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Lucky Bag

From the 1948-A Lucky Bag:

1948 Bacas LB.jpg

George Augustus Bacas

Glen Falls, New York

If you have never heard of Hometown, U.S.A., "G. A." Bacas will politely, but definitely, inform you that it is his town, Glen Falls, N.Y. This product of the Adirondacks is noted for his inquisitive mechanical mind, happy-go-lucky attitude, and very pleasing mannerisms, which make him a most respected and admired member of the class. George, like many of the lads here, hasn't garnered any N's, but his enthusiastic participation in intramural sports is reflected by the accomplishments of the teams of which he has been a member. George cannot help but make his Naval career a successful one, for his industry, understanding, and enterprise rate him 4.0.

George was 3rd Battalion Sub-Commander (1st set). He graduated with the class of 1948-A, the last of the wartime-accelerated classes, in June 1947. (The bottom half of the class by academic standing, designated 1948-B, completed an extra year and graduated in June 1948.)


From Find A Grave:

George Augustus Bacas was born on 9 April 1926. He graduated from the United States Naval Academy in the Class of 1948 and served in the Korean War where he was the recipient of the Distinguished Flying Cross and the Air Medal with 6 Gold Stars.

Major Bacas died on 11 January 1961 and was buried with full military honors in Section 30 of Arlington National Cemetery. His wife, Jean Currier Bacas (16 April 1927-11 November 1994) is buried with him.

Distinguished Flying Cross

From Hall of Valor:

The President of the United States of America takes pleasure in presenting the Distinguished Flying Cross to Captain George A. Bacas (MCSN: 0-49327), United States Marine Corps, for extraordinary achievement while participating in aerial flight against the enemy in Korea. On 18 January 1953, Captain Bacas led a flight of Marine Attack Aircraft against a heavily defended concentration of enemy mortars then firing on elements of the Sixth Republic of Korea Division. He promptly located the cleverly concealed positions in a valley and initiated an aggressive bombing attack through a heavy defensive crossfire from nearby ridges. Scoring direct hits with his bombs, he then led and directed his flight in the complete destruction of the mortar positions. Observing several adjacent hostile installations Captain Bacas immediately pressed a low level diving assault and set fire to several personnel shelters with a napalm bomb. He resolutely continued to lead his flight in repeated attacks until one hundred per cent coverage of the target area was accomplished. Captain Bacas' courageous actions and his outstanding leadership in organizing and directing his flight were largely responsible for the success of a mission that substantially reduced enemy pressure on front line positions of friendly troops. His exemplary conduct, professional skill, and steadfast devotion to duty throughout were in keeping with the highest traditions of the United States Naval Service.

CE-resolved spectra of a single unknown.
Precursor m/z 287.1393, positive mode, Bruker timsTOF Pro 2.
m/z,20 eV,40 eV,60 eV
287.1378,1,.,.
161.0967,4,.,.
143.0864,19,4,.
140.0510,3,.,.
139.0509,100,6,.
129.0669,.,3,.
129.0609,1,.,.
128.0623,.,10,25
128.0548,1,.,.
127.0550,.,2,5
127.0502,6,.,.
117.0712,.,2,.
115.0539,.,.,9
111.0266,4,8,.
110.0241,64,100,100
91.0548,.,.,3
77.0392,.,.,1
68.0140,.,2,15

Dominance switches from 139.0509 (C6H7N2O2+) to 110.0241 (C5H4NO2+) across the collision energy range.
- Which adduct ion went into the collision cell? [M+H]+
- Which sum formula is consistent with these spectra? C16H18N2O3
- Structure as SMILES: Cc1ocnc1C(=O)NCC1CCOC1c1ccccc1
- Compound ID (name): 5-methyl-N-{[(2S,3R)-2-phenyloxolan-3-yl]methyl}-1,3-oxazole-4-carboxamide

General Orders: Commanding General 1st Marine Aircraft Wing: Serial: 7160 (May 7, 1953)
Action Date: January 18, 1953
Service: Marine Corps
Rank: Captain


He was survived by his wife and two daughters.

From Arlington National Cemetery:

I am one of two daughters of George and Jean Bacas.

My Father was a Test Pilot at Patuxent Naval Air Station and he was killed while flying a A3J or A5J Vigilante there.

My Mother died from Ovarian cancer. Please contact me if I can be of further assistance. Karen B. Peterson,

Class Navigation

Class of 1948
George is one of 46 members of the Class of 1948 in Memorial Hall.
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